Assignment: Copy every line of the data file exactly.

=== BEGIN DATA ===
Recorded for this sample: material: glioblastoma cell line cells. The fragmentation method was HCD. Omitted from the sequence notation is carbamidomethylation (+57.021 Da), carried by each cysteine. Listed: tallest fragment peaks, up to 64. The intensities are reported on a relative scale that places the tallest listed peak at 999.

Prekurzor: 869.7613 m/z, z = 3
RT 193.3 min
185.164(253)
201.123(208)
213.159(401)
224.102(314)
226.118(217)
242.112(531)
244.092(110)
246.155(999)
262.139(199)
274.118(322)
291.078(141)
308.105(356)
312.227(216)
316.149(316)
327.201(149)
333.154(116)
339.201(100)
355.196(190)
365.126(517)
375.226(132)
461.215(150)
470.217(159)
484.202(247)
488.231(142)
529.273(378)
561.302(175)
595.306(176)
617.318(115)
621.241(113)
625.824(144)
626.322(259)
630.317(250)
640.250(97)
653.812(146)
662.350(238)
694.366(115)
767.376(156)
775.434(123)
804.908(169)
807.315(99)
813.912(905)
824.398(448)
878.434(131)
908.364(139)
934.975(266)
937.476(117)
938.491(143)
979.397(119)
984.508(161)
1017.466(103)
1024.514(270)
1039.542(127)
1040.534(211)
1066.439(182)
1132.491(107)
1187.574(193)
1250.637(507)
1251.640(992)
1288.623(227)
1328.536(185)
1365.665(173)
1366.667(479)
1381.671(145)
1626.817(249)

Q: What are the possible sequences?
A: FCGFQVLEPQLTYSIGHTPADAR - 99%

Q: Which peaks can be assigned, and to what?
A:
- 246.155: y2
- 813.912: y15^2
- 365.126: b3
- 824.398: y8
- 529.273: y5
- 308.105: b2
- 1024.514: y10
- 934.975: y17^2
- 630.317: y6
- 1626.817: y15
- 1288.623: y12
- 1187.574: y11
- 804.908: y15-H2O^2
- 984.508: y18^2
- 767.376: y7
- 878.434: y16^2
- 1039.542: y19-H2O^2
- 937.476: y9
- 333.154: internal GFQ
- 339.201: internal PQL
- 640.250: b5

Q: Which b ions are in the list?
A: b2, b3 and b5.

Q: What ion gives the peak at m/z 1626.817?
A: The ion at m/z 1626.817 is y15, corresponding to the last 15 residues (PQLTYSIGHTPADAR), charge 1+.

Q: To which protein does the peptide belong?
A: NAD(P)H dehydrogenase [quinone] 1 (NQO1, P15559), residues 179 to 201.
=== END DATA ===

Recorded for this sample: material: glioblastoma cell line cells. The fragmentation method was HCD. Omitted from the sequence notation is carbamidomethylation (+57.021 Da), carried by each cysteine. Listed: tallest fragment peaks, up to 64. The intensities are reported on a relative scale that places the tallest listed peak at 999.

Prekurzor: 869.7613 m/z, z = 3
RT 193.3 min
185.164(253)
201.123(208)
213.159(401)
224.102(314)
226.118(217)
242.112(531)
244.092(110)
246.155(999)
262.139(199)
274.118(322)
291.078(141)
308.105(356)
312.227(216)
316.149(316)
327.201(149)
333.154(116)
339.201(100)
355.196(190)
365.126(517)
375.226(132)
461.215(150)
470.217(159)
484.202(247)
488.231(142)
529.273(378)
561.302(175)
595.306(176)
617.318(115)
621.241(113)
625.824(144)
626.322(259)
630.317(250)
640.250(97)
653.812(146)
662.350(238)
694.366(115)
767.376(156)
775.434(123)
804.908(169)
807.315(99)
813.912(905)
824.398(448)
878.434(131)
908.364(139)
934.975(266)
937.476(117)
938.491(143)
979.397(119)
984.508(161)
1017.466(103)
1024.514(270)
1039.542(127)
1040.534(211)
1066.439(182)
1132.491(107)
1187.574(193)
1250.637(507)
1251.640(992)
1288.623(227)
1328.536(185)
1365.665(173)
1366.667(479)
1381.671(145)
1626.817(249)

Q: What are the possible sequences?
A: FCGFQVLEPQLTYSIGHTPADAR - 99%

Q: Which peaks can be assigned, and to what?
A:
- 246.155: y2
- 813.912: y15^2
- 365.126: b3
- 824.398: y8
- 529.273: y5
- 308.105: b2
- 1024.514: y10
- 934.975: y17^2
- 630.317: y6
- 1626.817: y15
- 1288.623: y12
- 1187.574: y11
- 804.908: y15-H2O^2
- 984.508: y18^2
- 767.376: y7
- 878.434: y16^2
- 1039.542: y19-H2O^2
- 937.476: y9
- 333.154: internal GFQ
- 339.201: internal PQL
- 640.250: b5

Q: Which b ions are in the list?
A: b2, b3 and b5.

Q: What ion gives the peak at m/z 1626.817?
A: The ion at m/z 1626.817 is y15, corresponding to the last 15 residues (PQLTYSIGHTPADAR), charge 1+.

Q: To which protein does the peptide belong?
A: NAD(P)H dehydrogenase [quinone] 1 (NQO1, P15559), residues 179 to 201.